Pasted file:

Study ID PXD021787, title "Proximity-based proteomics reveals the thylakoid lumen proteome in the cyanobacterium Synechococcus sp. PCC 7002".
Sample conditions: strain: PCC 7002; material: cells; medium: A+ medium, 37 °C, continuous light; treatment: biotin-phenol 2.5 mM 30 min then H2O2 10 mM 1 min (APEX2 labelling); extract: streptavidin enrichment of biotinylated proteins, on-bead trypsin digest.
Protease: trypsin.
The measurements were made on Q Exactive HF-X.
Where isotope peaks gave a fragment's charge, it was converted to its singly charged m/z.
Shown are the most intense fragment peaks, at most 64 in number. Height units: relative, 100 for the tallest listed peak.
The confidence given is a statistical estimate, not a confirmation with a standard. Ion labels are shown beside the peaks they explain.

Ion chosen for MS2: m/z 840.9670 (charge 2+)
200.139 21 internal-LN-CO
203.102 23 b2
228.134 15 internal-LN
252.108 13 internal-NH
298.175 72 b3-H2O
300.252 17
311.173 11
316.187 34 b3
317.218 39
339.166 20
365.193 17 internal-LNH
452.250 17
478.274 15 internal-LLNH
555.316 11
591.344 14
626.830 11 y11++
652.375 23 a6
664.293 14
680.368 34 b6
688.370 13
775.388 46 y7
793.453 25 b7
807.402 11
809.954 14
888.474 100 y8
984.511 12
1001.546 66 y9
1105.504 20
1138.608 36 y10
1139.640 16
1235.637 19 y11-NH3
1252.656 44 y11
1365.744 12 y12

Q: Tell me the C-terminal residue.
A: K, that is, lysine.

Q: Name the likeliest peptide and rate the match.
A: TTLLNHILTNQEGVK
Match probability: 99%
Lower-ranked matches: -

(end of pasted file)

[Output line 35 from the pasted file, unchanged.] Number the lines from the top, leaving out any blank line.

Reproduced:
1001.546 66 y9